The OSHRC in its 2010 decision found sufficient evidence to conclude that Dayton had willfully violated the Occupational Safety and Health Administration Act as a matter of corporate policy. The linchpin of the OSHRC willfulness determination was its finding that Dayton’s safety manager either knew Dayton was non-compliant or was unwilling to investigate for fear of uncovering Dayton’s non-compliance. The circuit court found that this position was based more on speculation than evidence. Accordingly, the OSHRC’s willfulness characterization did not withstand review. The court found the evidence in the record proved “negligence at most.” Specifically, the court noted that each time an issue was raised about Dayton’s compliance with the LOTO standard, the safety manager took some action. While the safety manager’s effort and analysis may not have been as thorough as the court would have hoped, the court stated that it was “not nothing.” The court explained that establishing the plain indifference necessary to support a willful violation is a high burden. The court likens the test to a lack of good faith and in rejecting the OSHRC’s decision, the court stated:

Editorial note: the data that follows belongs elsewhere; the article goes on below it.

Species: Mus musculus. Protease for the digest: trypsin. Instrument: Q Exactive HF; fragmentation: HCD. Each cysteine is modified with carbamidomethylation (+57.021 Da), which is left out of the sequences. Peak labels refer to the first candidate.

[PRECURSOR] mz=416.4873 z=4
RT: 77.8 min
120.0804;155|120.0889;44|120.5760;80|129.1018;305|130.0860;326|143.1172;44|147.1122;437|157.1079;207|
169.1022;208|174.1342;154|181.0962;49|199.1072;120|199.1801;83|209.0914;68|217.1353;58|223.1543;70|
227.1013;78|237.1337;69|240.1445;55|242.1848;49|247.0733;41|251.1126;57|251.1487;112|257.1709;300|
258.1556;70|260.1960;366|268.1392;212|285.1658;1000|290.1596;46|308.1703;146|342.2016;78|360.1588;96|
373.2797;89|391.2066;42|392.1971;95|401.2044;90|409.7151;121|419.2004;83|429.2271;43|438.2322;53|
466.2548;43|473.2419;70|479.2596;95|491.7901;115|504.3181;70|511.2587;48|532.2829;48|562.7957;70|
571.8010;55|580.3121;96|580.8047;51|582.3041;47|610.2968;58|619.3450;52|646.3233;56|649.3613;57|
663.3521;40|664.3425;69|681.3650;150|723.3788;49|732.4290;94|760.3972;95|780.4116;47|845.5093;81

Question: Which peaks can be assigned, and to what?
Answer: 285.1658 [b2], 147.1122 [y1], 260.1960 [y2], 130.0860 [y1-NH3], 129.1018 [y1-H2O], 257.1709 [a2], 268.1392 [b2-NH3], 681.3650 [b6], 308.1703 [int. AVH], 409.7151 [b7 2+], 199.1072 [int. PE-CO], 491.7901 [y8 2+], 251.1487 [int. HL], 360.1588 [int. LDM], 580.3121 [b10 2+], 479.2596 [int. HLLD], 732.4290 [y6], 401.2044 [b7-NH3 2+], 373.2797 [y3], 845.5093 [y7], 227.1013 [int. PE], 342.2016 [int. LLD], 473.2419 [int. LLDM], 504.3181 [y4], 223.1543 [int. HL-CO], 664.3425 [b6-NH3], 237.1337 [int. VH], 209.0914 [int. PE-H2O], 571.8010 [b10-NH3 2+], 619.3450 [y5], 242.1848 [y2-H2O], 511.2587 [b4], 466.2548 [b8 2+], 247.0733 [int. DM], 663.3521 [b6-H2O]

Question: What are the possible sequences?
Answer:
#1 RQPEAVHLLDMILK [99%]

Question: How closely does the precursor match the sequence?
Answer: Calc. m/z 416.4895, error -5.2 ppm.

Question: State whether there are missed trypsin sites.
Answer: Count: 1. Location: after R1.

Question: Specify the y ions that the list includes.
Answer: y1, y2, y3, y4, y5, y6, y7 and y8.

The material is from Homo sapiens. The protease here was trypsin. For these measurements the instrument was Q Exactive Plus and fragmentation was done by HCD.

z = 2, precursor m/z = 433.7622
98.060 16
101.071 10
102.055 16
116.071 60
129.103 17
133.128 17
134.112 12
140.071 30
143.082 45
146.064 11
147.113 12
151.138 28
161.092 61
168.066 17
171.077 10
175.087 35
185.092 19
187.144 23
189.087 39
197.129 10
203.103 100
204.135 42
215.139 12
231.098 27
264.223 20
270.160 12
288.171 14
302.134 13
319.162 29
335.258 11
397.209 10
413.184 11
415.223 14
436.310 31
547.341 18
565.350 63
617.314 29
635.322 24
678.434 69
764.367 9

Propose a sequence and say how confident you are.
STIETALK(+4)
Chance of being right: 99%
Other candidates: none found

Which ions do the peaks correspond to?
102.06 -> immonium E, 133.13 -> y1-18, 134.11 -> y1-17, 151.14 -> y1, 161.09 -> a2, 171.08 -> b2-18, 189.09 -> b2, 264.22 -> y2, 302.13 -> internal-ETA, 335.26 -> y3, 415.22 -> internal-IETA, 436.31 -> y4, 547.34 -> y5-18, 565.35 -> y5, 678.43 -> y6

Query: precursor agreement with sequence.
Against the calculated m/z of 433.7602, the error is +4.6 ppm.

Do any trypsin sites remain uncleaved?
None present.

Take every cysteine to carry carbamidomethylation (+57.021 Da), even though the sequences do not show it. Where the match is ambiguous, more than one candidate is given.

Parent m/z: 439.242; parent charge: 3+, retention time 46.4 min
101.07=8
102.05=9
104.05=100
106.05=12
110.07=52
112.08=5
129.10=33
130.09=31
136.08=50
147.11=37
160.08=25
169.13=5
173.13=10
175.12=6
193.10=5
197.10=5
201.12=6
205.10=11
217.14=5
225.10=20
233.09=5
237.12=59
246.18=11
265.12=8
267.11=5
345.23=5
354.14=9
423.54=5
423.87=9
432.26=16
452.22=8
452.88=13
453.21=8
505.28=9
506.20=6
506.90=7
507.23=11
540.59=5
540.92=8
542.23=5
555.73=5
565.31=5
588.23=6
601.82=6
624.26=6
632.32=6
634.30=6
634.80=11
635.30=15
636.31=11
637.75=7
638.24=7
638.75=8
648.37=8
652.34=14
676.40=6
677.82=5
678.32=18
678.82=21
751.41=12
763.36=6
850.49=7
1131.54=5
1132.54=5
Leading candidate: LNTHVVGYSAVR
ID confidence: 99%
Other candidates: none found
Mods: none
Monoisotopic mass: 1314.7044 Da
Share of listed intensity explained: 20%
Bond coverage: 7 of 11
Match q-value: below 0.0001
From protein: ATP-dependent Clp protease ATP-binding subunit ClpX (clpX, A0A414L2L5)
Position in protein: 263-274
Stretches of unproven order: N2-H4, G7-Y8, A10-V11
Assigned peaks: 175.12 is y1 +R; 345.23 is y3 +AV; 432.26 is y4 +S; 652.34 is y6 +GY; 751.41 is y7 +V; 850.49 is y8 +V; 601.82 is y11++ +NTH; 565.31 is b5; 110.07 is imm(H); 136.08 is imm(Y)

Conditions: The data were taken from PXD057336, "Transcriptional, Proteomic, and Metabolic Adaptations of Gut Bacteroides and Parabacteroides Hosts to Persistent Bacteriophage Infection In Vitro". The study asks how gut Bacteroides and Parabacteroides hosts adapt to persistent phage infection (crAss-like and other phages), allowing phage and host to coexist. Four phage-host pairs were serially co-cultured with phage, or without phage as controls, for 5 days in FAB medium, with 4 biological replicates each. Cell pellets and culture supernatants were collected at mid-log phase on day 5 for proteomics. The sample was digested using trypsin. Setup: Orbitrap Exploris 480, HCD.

“Indeed, what the [judge] acknowledged and the commission dismissed was the possibility of good faith.” The safety manager “made some effort to ensure Dayton’s LOTO compliance, and under these circumstances, some effort is enough to save Dayton from a willfulness determination.”

The court concluded that the OSHRC “lacked substantial supporting evidence for its finding that Dayton’s violations were willful. Accordingly, we vacate that portion of the commission’s order and remand for the commission to reassess the nature of Dayton’s violations and recalculate the appropriate penalty.”

In order to avoid potential liability for willful violations, an employer should be prepared to establish that it acted in good faith – the antithesis of willful conduct. This can be done by:
• undertaking a thorough hazard assessment of the workplace;
• developing compliance programs to address such hazards;
• conducting and documenting training of employees regarding such programs; and
• enforcing compliance with documented discipline up to and including termination for violations.

August 2012 RENDER | back